Like most of you, I awoke to the news about the 71 people who were shot and the 12 that have died in the attack early Friday morning at a midnight showing of "The Dark Knight Rises" in Aurora, Colorado. So many lives forever changed in a matter of minutes. When people entered the theater last night they had no clue their lives were about to change. For 12 people it would mean the end of their lives and over whelming grief for their families. For those that survived their wounds and even those spared physical harm, life will never be the same for them. No one can go through an horrific experience like that without it having a lasting impact.
I think most of us who are older have had life altering moments, of course nothing as horrific as the Aurora, Colorado victims, but life changing never the less. One that stands out in my memory is from my early 30's. I was newly married and my husband came down with a cold he couldn't shake. He stopped by the E.R, where a close friend of ours was a doctor. Our friend checked him over and decided to do a chest xray to see if he had pneumonia, gave him some meds and sent him home. Several days later our friend called to tell my husband that a spot had showed up on the xray and it looked serious, possibly lung cancer. More tests were done and we waited for results. The night before we were to get the results I remember we went to the movies to see E.T. to get our minds off what we might face the next day.
The following day we sat in the doctor's office listening to him tell us that my husband had advanced lung cancer that had already metastasized to his brain and was terminal. In those few minutes our lives changed forever. He died before the end of the year, a few months shy of our first anniversary. In time I adjusted and built a new life, but it made me aware of how precious each minute is and how quickly our lives can change.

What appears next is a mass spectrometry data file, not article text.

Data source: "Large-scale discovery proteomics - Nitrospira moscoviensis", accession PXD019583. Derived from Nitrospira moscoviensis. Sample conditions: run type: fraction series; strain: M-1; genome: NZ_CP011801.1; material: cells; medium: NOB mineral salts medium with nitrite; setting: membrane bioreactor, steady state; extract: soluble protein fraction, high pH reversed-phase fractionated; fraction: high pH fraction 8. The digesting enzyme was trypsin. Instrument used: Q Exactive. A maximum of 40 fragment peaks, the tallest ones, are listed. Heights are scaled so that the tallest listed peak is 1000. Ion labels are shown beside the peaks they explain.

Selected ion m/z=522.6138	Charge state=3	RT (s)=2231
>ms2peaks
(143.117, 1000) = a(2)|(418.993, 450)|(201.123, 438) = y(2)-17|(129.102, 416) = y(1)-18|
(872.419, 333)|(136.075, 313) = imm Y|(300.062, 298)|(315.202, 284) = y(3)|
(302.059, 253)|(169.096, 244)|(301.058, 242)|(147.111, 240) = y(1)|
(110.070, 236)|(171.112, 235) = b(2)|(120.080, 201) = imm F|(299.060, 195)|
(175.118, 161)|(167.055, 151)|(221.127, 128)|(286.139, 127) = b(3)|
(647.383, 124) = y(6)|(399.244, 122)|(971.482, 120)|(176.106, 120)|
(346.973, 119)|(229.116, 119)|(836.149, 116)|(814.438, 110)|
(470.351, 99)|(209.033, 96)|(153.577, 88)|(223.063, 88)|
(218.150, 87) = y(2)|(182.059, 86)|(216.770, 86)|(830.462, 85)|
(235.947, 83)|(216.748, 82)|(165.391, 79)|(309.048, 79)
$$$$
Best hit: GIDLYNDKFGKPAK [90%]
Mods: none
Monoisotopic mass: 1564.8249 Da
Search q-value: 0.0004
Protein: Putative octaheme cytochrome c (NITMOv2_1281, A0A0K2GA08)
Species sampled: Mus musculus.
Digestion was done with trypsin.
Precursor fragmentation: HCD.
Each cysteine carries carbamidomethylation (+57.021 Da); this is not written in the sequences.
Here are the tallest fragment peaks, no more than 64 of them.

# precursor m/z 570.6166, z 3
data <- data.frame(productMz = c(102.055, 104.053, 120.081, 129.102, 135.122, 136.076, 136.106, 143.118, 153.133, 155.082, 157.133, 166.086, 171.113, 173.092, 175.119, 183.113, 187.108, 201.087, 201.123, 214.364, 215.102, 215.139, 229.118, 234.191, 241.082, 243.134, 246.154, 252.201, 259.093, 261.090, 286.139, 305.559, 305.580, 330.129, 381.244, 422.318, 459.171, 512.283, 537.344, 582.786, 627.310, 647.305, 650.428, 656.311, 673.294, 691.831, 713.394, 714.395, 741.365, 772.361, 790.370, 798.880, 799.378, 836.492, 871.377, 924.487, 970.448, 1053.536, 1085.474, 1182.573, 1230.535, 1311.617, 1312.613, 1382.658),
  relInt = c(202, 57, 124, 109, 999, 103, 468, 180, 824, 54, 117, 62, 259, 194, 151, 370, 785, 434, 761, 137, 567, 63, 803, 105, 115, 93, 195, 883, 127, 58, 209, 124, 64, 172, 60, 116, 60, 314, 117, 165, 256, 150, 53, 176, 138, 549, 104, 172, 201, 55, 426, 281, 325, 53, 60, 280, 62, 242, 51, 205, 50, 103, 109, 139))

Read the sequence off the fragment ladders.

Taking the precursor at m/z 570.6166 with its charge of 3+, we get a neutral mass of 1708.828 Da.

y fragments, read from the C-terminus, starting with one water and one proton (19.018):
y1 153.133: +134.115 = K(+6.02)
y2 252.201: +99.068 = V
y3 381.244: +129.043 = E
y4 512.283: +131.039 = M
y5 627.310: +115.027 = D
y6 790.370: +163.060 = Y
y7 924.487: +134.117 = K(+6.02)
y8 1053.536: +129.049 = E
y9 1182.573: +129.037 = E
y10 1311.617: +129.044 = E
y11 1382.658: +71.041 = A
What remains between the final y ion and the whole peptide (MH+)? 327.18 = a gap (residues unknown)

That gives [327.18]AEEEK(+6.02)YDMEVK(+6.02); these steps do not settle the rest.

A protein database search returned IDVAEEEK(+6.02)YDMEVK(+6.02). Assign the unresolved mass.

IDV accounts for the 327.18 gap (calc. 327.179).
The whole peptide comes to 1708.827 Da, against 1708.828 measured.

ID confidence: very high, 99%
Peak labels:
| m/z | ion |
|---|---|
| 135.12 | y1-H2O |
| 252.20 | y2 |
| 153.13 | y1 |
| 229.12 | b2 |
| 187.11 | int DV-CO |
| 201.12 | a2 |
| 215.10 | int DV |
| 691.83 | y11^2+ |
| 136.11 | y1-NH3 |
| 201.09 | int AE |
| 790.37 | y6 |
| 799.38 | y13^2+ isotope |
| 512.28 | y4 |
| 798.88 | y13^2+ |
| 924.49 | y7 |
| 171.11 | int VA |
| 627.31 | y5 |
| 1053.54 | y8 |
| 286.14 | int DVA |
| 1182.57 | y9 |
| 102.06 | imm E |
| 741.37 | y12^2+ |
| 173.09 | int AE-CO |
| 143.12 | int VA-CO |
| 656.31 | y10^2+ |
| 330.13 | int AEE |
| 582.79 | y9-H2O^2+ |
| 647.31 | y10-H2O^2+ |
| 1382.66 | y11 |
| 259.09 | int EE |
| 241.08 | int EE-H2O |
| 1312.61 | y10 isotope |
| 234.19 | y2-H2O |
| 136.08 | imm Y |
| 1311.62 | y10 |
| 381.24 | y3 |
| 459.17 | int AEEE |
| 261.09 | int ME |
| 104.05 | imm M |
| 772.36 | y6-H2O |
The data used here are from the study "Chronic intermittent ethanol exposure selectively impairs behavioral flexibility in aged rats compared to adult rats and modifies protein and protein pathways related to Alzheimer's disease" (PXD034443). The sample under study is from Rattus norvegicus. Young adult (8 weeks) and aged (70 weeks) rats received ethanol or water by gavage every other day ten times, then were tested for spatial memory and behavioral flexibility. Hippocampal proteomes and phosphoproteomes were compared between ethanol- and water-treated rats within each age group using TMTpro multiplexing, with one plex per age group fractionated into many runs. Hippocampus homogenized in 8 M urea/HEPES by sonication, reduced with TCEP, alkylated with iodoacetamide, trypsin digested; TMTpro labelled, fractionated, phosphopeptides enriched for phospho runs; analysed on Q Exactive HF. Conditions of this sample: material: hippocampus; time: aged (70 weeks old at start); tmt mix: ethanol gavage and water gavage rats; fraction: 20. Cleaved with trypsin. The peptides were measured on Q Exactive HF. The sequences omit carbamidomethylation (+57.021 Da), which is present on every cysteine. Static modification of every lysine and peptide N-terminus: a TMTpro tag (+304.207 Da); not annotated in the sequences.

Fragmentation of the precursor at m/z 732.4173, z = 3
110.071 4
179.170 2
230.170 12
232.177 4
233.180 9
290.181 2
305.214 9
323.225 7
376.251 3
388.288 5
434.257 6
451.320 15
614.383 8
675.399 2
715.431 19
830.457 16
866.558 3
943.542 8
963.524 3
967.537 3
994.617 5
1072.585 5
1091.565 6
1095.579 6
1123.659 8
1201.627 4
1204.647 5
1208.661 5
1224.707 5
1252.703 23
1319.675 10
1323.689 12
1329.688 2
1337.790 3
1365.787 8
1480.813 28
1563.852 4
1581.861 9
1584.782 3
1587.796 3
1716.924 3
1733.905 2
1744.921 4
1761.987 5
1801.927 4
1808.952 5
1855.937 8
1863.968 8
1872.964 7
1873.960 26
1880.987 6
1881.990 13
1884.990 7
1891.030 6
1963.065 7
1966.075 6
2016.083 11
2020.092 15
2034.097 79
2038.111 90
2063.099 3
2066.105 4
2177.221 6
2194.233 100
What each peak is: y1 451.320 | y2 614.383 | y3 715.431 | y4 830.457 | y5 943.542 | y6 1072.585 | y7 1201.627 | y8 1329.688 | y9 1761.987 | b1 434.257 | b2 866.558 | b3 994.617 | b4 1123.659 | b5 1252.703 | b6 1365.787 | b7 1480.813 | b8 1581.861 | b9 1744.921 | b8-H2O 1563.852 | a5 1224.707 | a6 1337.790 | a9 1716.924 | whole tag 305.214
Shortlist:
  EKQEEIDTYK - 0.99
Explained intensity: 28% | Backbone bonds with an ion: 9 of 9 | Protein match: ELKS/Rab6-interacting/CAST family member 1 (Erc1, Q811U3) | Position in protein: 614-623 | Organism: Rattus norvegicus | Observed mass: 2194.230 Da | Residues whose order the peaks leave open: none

Now that we live in a senior community I see my neighbors go through these life changing moments. There was a gentleman down the street that took great pride in his yard and worked on it daily. One night after planting some new plants and appearing to feel fine, he quietly died in his sleep. He had no clue that day as he planted the bright red geraniums that he wouldn't live long enough to enjoy them.
Then there was the darling couple that I would chat with daily when they took their evening golf cart rides around the community. He was frail, on constant oxygen and she was devoted to caring for him. The deep love between them could be seen by anyone. Then one day after not feeling well and having some tests done, she was told she had Lou Gehrig disease, not only changing her life but that of her husband, too. She died at home in less than year after her diagnosis. She said her biggest regret was not being able to care for her beloved husband until his passing as she had planned.
So what should we do- live in fear and dread of one of those life changing moments that can happen at any moment, those things we have no control over? Of course not! What we should do is appreciate and savor each moment, ignore the trivial irritations of daily life, and enjoy all the good things we have in our lives at this very moment.
Don't over look the flowers in your life...
...And take the time to pick up that interesting shell and appreciate it's unique beauty